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Scholz’s Social Dems seen winning election in German state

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Exit polls indicate that German Chancellor Olaf Scholz’s center-left Social Democrats are headed for a clear election win in a western state that its conservative rivals have led since 1999

It’s not clear that Rehlinger’s expected success has much to do with an eventful first 100 days for Scholz’s three-party national coalition, during which Russia’s war in Ukraine prompted the chancellor to upend German defense policy and Germany has welcomed large numbers of refugees. The country also is grappling with a persistent wave of coronavirus infections, recently seeing over 200,000 new cases on many days.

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All the same, it was the first of three state elections within two months — all in regions currently led by governors from the CDU, the party of former Chancellor Angela Merkel — that will help set the political tone for the coming year. The most important vote, on May 15, is in Germany’s most populous state, North Rhine-Westphalia.

Saarland has been run for the past decade by a coalition of the CDU, now the main opposition party at national level, and the Social Democrats. Pre-election polls showed voters preferring Rehlinger, the state’s deputy governor and economy minister since 2014 and a deputy national leader of her party, to CDU incumbent Tobias Hans.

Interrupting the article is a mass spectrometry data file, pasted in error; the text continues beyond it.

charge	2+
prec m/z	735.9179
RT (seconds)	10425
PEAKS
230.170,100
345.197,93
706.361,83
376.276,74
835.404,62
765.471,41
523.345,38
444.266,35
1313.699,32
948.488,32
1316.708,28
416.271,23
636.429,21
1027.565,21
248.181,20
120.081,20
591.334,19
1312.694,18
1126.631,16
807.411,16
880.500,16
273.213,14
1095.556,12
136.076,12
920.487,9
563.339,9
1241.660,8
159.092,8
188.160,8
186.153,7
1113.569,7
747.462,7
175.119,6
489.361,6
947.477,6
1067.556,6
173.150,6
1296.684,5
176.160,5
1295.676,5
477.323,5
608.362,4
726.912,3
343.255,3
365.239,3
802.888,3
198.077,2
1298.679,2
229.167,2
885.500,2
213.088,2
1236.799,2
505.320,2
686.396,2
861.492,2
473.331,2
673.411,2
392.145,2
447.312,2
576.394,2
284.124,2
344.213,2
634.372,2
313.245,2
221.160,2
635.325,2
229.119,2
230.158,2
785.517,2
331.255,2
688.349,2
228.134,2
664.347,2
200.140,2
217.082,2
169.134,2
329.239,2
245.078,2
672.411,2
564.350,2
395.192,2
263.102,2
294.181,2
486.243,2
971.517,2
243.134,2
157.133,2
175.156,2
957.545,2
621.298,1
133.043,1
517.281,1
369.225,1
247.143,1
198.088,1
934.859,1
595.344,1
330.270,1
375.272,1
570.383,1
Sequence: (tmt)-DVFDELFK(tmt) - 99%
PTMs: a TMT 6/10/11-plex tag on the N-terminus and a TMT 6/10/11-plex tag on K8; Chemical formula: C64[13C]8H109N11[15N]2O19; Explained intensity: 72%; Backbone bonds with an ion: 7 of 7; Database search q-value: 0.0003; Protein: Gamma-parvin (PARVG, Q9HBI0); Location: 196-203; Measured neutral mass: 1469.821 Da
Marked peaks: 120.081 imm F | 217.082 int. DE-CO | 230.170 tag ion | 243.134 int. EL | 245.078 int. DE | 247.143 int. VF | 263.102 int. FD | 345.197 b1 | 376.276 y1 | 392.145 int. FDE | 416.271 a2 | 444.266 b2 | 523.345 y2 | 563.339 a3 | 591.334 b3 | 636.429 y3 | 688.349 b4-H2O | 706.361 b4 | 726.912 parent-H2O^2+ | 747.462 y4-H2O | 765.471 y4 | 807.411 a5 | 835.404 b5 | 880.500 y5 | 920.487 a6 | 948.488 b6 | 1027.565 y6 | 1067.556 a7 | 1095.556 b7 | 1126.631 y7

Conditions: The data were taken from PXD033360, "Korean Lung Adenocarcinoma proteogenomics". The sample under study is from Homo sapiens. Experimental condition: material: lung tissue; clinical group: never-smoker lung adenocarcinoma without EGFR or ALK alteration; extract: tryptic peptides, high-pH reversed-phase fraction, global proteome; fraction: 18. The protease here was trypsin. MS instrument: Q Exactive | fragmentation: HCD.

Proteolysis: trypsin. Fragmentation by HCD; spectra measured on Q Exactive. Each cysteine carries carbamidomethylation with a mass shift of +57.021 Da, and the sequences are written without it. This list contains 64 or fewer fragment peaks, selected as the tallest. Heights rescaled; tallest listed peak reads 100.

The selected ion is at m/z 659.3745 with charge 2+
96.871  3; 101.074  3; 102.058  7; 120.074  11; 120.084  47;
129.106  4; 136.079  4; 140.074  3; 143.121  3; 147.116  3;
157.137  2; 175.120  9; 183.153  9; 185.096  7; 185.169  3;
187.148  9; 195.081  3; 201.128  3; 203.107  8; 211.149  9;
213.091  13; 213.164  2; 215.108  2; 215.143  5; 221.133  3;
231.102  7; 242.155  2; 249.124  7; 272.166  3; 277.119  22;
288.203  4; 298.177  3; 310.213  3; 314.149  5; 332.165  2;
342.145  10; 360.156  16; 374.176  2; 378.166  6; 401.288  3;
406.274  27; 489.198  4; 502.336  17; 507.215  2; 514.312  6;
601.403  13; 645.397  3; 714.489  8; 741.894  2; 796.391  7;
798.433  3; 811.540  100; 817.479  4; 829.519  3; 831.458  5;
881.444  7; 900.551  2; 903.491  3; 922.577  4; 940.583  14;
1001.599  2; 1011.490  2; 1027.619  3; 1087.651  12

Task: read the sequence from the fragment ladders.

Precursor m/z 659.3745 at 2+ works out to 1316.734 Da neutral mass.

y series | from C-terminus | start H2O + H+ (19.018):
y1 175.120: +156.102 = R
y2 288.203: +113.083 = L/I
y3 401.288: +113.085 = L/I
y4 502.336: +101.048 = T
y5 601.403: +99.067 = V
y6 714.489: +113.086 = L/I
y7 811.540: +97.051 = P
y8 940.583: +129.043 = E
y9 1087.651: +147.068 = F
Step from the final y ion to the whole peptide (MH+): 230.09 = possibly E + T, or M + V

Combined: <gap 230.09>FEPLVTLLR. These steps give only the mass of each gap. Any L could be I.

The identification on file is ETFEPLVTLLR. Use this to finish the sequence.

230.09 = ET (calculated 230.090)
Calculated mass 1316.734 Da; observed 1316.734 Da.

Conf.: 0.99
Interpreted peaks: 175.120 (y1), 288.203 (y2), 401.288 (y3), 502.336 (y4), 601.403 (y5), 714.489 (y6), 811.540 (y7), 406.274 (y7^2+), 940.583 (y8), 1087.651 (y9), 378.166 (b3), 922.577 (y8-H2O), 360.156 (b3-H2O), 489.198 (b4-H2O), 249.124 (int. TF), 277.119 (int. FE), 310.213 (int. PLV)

The CDU’s new national leader, Friedrich Merz, downplayed the results even before the vote, saying last week that “we have always been good in Saarland when the left was divided, and that is over now.”

Five years ago, the CDU took 40.7% of the vote in Saarland and Rehlinger’s Social Democrats won only 29.6%.

A sharp decline in support for the opposition Left Party likely helped Rehlinger. The hard-left party was long a significant player in Saarland, but the exit polls indicated that it would lose its seats in the state legislature.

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Co-founder Oskar Lafontaine, a one-time Social Democrat who was Saarland’s governor in the 1980s and 1990s, recently left the Left Party. That came after it only narrowly avoided being ejected from the German parliament in September’s national election.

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